Archive for June, 2011
a large flag or banner showing a particular boat’s colors or insignia, or that of her corporate sponsor. Usually flown from high up on the headstay.
thread lubricant that prevents binding, galling, and corrosion on turnbuckles, screw shackles, and other threaded devices. Used on anything with threads that you intend to take apart again.
a windward mark rounding where the inside boat (i.e., the one with rights) forces the outside boat a considerable distance farther outside—as in all the way to Hawaii. See also: proper course.
an attractive crew member who is onboard just for his or her looks. Also referred to as boat fluff, bow candy, deck fluff, deck jewelry, dock pop, or fashion statement.
slang for shackle guards, which are large-diameter plastic line guards that are placed around an eye-spliced spinnaker guy at a snap shackle. These prevent the shackle from jamming in the spinnaker pole’s jaw. Smaller diameter plastic balls are also used on halyards to prevent shackles from jamming in their sheaves.
without having any sails up and without an engine providing driving force while underway. In heavy weather, the windage of the mast and other spars can still be enough to move a boat. When a boat has no sails set and no motor running, she is said to be “under bare poles.”
a control line used to adjust a spinnaker’s angle of attack to the wind and, therefore, its effectiveness, by rotating the spinnaker pole’s outboard end fore or aft as needed. An afterguy is adjusted in unison with the downhaul, spinnaker sheet and topping lift to form the spinnaker into the most efficient shape and to position the spinnaker at the most effective angle to the wind. The afterguy, often referred to simply as the guy, is run from a symmetrical spinnaker’s windward clew or an asymmetrical spinnaker’s tack when flown from a spinnaker pole, through the spinnaker pole’s jaw, then aft, optionally through one or more blocks, to a cockpit winch. Also referred to as a spin guy, spinnaker guy, or working guy. An afterguy is part of the running rigging. British and Commonwealth sailors use the term brace. See also: spin gear.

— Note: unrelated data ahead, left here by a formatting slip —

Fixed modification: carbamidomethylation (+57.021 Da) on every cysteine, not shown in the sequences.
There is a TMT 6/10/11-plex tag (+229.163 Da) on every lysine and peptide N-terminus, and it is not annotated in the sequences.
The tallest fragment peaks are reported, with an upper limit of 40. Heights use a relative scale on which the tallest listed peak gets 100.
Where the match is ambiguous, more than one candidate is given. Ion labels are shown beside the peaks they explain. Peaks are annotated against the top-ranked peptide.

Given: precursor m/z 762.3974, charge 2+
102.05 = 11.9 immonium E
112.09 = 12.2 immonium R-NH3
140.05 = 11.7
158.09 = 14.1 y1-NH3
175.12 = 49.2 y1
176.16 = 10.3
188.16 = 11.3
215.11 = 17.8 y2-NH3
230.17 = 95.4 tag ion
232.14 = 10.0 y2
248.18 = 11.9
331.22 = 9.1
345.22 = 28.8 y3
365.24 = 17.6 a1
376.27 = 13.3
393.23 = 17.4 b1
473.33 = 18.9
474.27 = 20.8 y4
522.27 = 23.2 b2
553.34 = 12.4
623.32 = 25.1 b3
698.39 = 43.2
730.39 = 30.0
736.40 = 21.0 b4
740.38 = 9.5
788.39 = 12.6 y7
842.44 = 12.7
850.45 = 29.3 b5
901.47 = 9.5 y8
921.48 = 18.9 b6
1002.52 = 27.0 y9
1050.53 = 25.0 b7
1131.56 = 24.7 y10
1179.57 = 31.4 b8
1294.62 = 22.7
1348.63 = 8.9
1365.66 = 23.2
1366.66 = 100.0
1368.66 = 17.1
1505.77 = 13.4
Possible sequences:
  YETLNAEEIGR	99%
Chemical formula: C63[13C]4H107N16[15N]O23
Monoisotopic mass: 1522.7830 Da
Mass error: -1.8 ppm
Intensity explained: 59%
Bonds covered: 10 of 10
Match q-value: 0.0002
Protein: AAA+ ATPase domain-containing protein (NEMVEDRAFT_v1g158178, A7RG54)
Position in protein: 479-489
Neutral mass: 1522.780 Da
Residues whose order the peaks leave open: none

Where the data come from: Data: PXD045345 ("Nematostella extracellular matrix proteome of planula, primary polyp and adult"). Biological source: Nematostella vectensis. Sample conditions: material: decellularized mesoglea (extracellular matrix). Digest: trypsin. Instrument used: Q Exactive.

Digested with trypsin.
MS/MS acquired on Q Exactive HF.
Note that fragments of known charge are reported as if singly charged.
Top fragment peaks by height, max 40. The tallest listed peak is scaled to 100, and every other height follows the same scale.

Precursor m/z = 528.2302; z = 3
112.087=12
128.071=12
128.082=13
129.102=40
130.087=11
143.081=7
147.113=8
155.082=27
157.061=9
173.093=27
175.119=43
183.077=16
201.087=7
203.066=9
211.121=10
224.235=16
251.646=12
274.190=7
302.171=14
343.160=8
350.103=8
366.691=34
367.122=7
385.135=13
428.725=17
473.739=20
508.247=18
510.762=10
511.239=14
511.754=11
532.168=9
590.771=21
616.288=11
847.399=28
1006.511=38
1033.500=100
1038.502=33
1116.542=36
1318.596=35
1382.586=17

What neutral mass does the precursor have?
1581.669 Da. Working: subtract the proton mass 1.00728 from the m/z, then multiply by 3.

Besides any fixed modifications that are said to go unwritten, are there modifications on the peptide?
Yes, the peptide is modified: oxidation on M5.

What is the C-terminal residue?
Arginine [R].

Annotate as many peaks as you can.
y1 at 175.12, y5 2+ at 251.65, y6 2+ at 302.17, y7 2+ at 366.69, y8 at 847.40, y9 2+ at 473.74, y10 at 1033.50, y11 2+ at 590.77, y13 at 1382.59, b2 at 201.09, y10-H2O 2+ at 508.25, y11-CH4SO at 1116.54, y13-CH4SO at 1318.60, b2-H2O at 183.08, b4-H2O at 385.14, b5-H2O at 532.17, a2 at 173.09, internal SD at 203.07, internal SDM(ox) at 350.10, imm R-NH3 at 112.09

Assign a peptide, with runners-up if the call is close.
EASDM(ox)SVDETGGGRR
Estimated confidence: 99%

a less noble (i.e., less corrosion resistant) metal used to protect structural metals, such as through-hull fittings, propellers, and shafts, from the electrochemical degradation of galvanic corrosion. When two different types of metal are in contact and subject to a corrosive environment, such as immersion in saltwater, galvanic corrosion occurs and the least noble metal is sacrificed. For example, zinc is less noble than the brass used in propellers or through-hulls, so the zinc corrodes while the brass remains intact. The zinc is technically a sacrificial anode. If the zinc completely corrodes, the brass begins to corrode. Though commonly known as zincs, magnesium is often used as the sacrificial anode in freshwater, while zinc is used in saltwater. It is recommended that zincs be replaced when they have corroded to 50% of their original size.
to pass behind an opponent who is crossing on the opposite tack. You perform a typical duck by recognizing the need early, footing off to accelerate for only as long as necessary to clear, then hardening up and sailing close-hauled as you cross your opponent’s stern. Also known as dipping or taking a stern. Compare to: cross.